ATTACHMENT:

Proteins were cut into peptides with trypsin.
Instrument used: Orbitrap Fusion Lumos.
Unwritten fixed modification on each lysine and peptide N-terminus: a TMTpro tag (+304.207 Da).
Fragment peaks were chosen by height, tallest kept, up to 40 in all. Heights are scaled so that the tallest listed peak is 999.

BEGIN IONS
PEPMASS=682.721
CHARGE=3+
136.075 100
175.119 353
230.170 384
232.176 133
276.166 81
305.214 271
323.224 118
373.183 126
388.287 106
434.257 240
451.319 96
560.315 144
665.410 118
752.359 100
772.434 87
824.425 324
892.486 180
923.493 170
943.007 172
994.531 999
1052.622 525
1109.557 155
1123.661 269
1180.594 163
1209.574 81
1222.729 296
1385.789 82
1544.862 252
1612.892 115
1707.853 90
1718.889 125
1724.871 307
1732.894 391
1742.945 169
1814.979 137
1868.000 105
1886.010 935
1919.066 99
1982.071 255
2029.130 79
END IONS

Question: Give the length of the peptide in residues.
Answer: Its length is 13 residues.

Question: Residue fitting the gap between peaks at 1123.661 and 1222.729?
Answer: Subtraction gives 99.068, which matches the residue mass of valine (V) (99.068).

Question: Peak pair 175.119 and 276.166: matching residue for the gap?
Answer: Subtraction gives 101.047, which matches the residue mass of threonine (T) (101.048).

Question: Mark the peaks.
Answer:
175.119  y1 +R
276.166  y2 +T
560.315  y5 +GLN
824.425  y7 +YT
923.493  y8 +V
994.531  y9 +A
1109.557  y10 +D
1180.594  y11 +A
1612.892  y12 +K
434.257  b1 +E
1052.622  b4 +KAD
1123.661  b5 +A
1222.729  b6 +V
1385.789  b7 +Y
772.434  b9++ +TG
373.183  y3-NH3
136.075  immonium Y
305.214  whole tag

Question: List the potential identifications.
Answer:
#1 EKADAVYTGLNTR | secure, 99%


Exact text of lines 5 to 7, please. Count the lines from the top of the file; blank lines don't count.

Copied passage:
BEGIN IONS
PEPMASS=682.721
CHARGE=3+